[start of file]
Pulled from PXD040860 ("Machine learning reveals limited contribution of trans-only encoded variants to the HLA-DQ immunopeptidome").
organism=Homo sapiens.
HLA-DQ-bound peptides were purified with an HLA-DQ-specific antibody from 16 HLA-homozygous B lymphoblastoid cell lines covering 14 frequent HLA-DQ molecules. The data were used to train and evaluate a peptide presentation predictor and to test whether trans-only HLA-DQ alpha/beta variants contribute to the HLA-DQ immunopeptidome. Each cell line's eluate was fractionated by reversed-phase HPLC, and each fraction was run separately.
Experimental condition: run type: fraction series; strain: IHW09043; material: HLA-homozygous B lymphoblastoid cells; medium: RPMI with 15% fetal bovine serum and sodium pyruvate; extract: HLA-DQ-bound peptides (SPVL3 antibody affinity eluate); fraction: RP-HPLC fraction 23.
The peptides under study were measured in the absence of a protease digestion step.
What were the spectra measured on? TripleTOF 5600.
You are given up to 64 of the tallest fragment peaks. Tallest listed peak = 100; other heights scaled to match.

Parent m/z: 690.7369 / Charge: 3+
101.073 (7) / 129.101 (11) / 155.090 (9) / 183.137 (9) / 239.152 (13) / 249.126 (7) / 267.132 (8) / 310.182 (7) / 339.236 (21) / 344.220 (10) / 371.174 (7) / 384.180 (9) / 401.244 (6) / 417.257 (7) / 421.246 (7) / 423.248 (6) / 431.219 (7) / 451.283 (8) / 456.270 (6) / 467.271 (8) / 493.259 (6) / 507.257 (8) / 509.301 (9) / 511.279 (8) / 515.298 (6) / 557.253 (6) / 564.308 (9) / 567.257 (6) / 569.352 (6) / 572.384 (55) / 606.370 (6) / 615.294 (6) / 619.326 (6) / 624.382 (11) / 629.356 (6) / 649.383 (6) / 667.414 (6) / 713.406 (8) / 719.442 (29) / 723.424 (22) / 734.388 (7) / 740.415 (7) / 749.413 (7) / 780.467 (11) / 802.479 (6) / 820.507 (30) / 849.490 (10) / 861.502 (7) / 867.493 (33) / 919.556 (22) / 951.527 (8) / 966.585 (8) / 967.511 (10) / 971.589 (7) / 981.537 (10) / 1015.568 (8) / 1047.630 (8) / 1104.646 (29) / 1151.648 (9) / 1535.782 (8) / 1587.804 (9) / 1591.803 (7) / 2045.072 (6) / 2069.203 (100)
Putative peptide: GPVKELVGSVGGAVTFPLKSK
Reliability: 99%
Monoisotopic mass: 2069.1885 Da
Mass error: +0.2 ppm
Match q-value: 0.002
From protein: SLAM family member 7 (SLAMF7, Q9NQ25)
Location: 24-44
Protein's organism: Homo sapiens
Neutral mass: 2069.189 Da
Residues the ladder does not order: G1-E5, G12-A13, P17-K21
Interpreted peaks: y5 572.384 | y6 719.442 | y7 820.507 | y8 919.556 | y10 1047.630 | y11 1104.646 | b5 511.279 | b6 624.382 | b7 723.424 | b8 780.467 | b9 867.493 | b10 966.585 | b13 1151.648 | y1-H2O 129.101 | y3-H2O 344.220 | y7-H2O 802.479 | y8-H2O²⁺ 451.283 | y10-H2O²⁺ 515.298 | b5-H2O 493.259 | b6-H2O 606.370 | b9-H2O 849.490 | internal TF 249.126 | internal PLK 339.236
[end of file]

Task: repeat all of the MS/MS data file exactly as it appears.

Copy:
Pulled from PXD040860 ("Machine learning reveals limited contribution of trans-only encoded variants to the HLA-DQ immunopeptidome").
organism=Homo sapiens.
HLA-DQ-bound peptides were purified with an HLA-DQ-specific antibody from 16 HLA-homozygous B lymphoblastoid cell lines covering 14 frequent HLA-DQ molecules. The data were used to train and evaluate a peptide presentation predictor and to test whether trans-only HLA-DQ alpha/beta variants contribute to the HLA-DQ immunopeptidome. Each cell line's eluate was fractionated by reversed-phase HPLC, and each fraction was run separately.
Experimental condition: run type: fraction series; strain: IHW09043; material: HLA-homozygous B lymphoblastoid cells; medium: RPMI with 15% fetal bovine serum and sodium pyruvate; extract: HLA-DQ-bound peptides (SPVL3 antibody affinity eluate); fraction: RP-HPLC fraction 23.
The peptides under study were measured in the absence of a protease digestion step.
What were the spectra measured on? TripleTOF 5600.
You are given up to 64 of the tallest fragment peaks. Tallest listed peak = 100; other heights scaled to match.

Parent m/z: 690.7369 / Charge: 3+
101.073 (7) / 129.101 (11) / 155.090 (9) / 183.137 (9) / 239.152 (13) / 249.126 (7) / 267.132 (8) / 310.182 (7) / 339.236 (21) / 344.220 (10) / 371.174 (7) / 384.180 (9) / 401.244 (6) / 417.257 (7) / 421.246 (7) / 423.248 (6) / 431.219 (7) / 451.283 (8) / 456.270 (6) / 467.271 (8) / 493.259 (6) / 507.257 (8) / 509.301 (9) / 511.279 (8) / 515.298 (6) / 557.253 (6) / 564.308 (9) / 567.257 (6) / 569.352 (6) / 572.384 (55) / 606.370 (6) / 615.294 (6) / 619.326 (6) / 624.382 (11) / 629.356 (6) / 649.383 (6) / 667.414 (6) / 713.406 (8) / 719.442 (29) / 723.424 (22) / 734.388 (7) / 740.415 (7) / 749.413 (7) / 780.467 (11) / 802.479 (6) / 820.507 (30) / 849.490 (10) / 861.502 (7) / 867.493 (33) / 919.556 (22) / 951.527 (8) / 966.585 (8) / 967.511 (10) / 971.589 (7) / 981.537 (10) / 1015.568 (8) / 1047.630 (8) / 1104.646 (29) / 1151.648 (9) / 1535.782 (8) / 1587.804 (9) / 1591.803 (7) / 2045.072 (6) / 2069.203 (100)
Putative peptide: GPVKELVGSVGGAVTFPLKSK
Reliability: 99%
Monoisotopic mass: 2069.1885 Da
Mass error: +0.2 ppm
Match q-value: 0.002
From protein: SLAM family member 7 (SLAMF7, Q9NQ25)
Location: 24-44
Protein's organism: Homo sapiens
Neutral mass: 2069.189 Da
Residues the ladder does not order: G1-E5, G12-A13, P17-K21
Interpreted peaks: y5 572.384 | y6 719.442 | y7 820.507 | y8 919.556 | y10 1047.630 | y11 1104.646 | b5 511.279 | b6 624.382 | b7 723.424 | b8 780.467 | b9 867.493 | b10 966.585 | b13 1151.648 | y1-H2O 129.101 | y3-H2O 344.220 | y7-H2O 802.479 | y8-H2O²⁺ 451.283 | y10-H2O²⁺ 515.298 | b5-H2O 493.259 | b6-H2O 606.370 | b9-H2O 849.490 | internal TF 249.126 | internal PLK 339.236